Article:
Make Time for BUNKER TALK


CarolinaFireJournal - By Dedra Cline
By Dedra Cline
01/10/2015 -

What do you guys talk about? Do you talk about family, politics, your childhood, and current events, fears? What about the future? I have a feeling that the one subject you don’t talk about is his bunker gear/turnout gear. Why not? Most likely you guys have an agreement that what happens at the fire department stays at the fire department. However, this is one conversation you need to have.

Have you thought about the chemicals that your firefighter is exposed to? Did you know firefighters have a 100 percent higher risk of developing testicular cancer, a 50 percent higher risk for multiple myeloma and non-Hodgkin’s lymphoma, and for prostate cancer it’s a 28 percent increased risk? I am not just talking about the chemicals that they are exposed to during the time of fighting the fire, but also the chemicals they are exposed to during clean up.

Firefighter cancer is a looming personal catastrophe for each and every firefighter. Cancer is the most dangerous and unrecognized threat to the health and safety of our nation’s firefighters. Multiple studies have repeatedly demonstrated credible evidence and biologic creditability for statistically higher rates of multiple types of cancers in firefighters compared to the general American population including:

  • Testicular cancer
  • Multiple myeloma
  • Non-Hodgkin’s lymphoma
  • Skin cancer
  • Prostate cancer
  • Malignant melanoma
  • Brain cancer
  • Colon cancer
  • Leukemia
  • Breast cancer in women

The signs of firefighter exposure to the cancer causing chemicals are everywhere. Most photos and video that appear after a fire will show firefighters working in active and overhaul fires with their SCBA on their backs, but no masks. Firefighters are still proudly wearing dirty and contaminated bunker gear and helmets — the blacker the better. Yes, I know some fire instructors proudly wear their helmets and bunker gear as symbols of their fire fighting experience. Because of the cost of the bunker gear most firefighters only have one set of gear, which means they are continually re-contaminated from previous fires. Bunker gear still is stored in apparatus bays where it is bathed in diesel exhaust. Many firefighters carry their bunker gear in the trunks (or even inside) of their personal vehicles resulting in passing the contaminants into the passenger compartment and even into their homes. And how often do you get into his vehicle? What about when they put the contaminated gear into the cabs of their apparatus both before and after fires. And how often are the interiors of apparatus cabs cleaned?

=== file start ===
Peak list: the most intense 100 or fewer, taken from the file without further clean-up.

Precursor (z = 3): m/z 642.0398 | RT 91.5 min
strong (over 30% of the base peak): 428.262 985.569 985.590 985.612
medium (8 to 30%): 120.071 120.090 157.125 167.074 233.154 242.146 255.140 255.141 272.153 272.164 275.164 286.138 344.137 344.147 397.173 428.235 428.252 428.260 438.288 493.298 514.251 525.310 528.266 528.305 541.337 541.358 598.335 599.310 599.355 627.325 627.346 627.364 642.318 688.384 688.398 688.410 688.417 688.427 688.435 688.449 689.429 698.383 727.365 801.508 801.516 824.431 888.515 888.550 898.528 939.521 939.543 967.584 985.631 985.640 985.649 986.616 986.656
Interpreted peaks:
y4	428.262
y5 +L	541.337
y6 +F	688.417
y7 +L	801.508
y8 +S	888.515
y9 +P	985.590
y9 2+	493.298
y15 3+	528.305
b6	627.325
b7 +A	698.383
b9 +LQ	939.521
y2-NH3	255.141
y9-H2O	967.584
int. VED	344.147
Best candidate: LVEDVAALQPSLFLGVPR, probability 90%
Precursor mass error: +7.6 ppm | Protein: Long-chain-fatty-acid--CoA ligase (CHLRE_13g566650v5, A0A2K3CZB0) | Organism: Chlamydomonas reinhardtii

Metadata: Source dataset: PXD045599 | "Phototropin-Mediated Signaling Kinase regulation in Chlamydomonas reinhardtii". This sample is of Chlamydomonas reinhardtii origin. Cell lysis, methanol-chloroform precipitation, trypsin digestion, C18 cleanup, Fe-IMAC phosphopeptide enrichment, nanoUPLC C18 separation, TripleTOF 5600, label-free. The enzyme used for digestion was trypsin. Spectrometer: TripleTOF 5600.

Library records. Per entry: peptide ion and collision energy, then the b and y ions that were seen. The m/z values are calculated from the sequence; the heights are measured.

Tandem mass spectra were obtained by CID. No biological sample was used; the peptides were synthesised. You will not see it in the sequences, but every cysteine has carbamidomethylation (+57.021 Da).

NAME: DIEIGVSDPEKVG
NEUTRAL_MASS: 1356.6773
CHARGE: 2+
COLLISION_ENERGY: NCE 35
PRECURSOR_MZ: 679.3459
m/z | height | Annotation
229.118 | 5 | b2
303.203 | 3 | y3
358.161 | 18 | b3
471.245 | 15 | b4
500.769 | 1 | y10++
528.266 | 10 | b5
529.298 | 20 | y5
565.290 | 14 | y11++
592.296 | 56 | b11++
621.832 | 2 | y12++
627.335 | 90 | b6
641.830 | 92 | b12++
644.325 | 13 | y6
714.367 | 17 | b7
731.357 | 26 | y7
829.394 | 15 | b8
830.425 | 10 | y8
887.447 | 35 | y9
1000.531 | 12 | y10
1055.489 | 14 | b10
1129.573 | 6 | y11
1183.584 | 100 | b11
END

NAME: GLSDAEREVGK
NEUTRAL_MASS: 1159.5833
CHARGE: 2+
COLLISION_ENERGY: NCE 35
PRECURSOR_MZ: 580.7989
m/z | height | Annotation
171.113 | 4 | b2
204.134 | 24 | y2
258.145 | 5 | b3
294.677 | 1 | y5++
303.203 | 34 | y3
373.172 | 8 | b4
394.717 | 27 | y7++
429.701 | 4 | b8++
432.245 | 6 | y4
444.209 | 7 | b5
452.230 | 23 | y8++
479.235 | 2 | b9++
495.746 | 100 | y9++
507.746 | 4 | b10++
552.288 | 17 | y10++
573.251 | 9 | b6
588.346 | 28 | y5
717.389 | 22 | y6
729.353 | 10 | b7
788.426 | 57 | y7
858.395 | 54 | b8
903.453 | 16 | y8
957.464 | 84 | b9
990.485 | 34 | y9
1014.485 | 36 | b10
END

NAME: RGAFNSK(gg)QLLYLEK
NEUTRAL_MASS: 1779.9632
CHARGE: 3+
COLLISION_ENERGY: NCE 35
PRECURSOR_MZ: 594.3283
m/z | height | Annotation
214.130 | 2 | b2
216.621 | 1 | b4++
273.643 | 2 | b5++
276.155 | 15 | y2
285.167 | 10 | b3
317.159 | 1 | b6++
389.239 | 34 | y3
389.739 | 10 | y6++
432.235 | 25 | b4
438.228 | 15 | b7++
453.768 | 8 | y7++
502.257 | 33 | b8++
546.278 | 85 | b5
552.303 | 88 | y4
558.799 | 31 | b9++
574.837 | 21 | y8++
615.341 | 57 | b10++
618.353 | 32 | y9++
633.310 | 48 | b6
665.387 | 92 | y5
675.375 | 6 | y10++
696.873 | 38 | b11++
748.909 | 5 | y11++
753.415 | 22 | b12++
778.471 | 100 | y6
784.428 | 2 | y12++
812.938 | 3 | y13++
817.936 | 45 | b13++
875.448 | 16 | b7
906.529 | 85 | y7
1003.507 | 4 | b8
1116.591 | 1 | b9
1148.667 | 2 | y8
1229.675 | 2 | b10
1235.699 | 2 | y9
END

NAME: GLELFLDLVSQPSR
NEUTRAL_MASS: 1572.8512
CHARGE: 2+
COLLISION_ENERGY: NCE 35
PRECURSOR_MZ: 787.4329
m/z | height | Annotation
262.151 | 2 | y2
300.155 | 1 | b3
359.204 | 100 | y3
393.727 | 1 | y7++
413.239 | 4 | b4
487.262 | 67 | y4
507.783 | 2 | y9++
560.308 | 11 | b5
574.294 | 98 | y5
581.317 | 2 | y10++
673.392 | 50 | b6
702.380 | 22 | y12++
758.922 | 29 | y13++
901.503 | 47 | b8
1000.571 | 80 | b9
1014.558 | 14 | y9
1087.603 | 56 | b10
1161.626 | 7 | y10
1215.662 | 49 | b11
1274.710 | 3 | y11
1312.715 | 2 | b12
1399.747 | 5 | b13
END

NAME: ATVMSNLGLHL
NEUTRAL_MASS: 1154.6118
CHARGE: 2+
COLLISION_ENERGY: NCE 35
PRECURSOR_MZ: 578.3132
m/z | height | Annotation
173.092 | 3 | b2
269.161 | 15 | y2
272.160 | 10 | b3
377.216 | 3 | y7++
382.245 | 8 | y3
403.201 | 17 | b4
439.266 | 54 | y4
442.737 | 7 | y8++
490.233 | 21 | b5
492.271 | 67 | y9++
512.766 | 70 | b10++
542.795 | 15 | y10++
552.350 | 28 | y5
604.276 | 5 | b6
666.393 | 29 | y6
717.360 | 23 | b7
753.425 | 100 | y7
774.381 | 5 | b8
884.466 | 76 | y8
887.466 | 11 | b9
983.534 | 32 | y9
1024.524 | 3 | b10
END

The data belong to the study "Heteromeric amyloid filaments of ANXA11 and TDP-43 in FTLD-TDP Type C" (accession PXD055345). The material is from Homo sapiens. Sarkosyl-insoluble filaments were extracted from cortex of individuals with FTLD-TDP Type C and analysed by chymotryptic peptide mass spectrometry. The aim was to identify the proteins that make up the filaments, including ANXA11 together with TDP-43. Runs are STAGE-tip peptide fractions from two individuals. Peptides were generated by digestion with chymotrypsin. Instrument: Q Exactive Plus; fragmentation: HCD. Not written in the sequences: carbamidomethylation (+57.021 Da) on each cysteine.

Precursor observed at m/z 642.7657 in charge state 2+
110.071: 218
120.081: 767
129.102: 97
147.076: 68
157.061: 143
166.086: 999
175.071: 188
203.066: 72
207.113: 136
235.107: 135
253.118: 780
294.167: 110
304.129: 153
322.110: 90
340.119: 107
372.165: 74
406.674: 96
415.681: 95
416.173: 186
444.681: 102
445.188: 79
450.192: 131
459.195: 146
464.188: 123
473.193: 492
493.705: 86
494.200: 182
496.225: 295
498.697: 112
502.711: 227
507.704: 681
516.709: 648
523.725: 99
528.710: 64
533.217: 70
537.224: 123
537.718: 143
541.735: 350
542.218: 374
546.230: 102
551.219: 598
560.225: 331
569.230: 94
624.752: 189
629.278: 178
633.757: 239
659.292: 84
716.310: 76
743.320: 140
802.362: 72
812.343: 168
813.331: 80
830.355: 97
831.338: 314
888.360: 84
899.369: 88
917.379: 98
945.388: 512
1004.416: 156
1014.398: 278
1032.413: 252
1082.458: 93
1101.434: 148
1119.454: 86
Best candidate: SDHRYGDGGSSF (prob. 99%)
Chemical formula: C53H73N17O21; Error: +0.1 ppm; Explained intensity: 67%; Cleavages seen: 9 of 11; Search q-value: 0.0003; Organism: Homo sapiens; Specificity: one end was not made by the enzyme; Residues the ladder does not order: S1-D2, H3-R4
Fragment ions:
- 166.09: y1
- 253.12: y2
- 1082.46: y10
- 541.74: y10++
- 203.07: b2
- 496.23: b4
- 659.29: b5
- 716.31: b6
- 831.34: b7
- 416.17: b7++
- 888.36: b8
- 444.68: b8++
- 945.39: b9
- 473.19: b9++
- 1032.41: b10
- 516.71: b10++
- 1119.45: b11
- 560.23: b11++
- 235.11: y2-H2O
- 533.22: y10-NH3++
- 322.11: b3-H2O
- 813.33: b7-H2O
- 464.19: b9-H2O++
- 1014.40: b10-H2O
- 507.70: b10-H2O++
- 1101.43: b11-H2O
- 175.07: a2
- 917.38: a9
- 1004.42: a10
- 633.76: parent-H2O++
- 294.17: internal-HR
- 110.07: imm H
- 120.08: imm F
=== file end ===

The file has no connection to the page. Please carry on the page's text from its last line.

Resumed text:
Studies find that firefighters are developing far more aggressive types of cancers — such as brain cancers — at a younger age than the general population, which indicates that the cancer could be a result of fire fighting. Chemicals can enter into our firefighter’s bodies through the lungs. This is why it is important for our firefighter to wear his or her SCBA, even during overhaul. And, they can be absorbed through the skin. This is why they need to shower as soon as possible after a fire.

Firefighters transport bunker gear in their vehicles, wear clothing contaminated after a fire into their homes and expose their families to these chemicals. And we all know that paid firefighters don’t always take the time to shower, so they are transferring the chemicals onto the furniture in the fire station. What about when they come home? They hug the spouse and the kids. And, some crawl back into bed with us, yes our firefighters can contaminate us, our families and our homes. Do they realize this? Most likely no, they have never thought about the rate at which chemicals are absorbed into the skin.

OK, now that we have talked about the chemicals that your firefighter can come across, let’s talk about all the bunker gear. The most permeable piece of personal protective equipment is the hood. Hoods are designed to protect our firefighter’s head and neck from heat, but are not designed to stop skin absorption through the forehead, angle of the jaw, the neck and throat. Our firefighters know that a lot of soot gets through their hoods, sits on sweaty, hot areas of skin, and then is rubbed into the skin as the firefighter is working. But, what do they do about it? What about the gloves? The boots? Everything needs to be cleaned, even their skin.

Now it is your turn. Be careful, because our firefighters don’t like to be told how to keep their PPE cleaned. You need to talk to him about what he does and how he keeps it clean. There is a place where you and your firefighter can go to be tested. And it isn’t expensive. You can contact the International Firefighter Cancer Foundation. All members of fire and emergency medical services and their families are eligible to participate in the research study. The cost to participate in the program is a donation to offset materials, shipping charges and administrative costs. My firefighter and I have both been tested. And yes, we both came back clean. Hope you and your firefighter will take advantage of this important program, too.

Dedra Cline welcomes your questions and comments. She can be reached at [email protected].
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Issue 33.4 | Spring 2019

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